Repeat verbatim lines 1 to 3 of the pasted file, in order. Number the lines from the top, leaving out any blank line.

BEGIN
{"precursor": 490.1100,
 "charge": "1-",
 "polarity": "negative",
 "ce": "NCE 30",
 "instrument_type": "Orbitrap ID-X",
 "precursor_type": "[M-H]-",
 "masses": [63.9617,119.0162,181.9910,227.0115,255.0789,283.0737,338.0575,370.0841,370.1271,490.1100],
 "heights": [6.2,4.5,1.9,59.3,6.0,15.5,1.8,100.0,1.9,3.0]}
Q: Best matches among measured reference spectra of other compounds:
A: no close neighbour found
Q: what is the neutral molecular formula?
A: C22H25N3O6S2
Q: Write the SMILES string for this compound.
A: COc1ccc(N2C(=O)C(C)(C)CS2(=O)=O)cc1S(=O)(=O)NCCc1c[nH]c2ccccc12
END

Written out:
{"precursor": 490.1100,
 "charge": "1-",
 "polarity": "negative",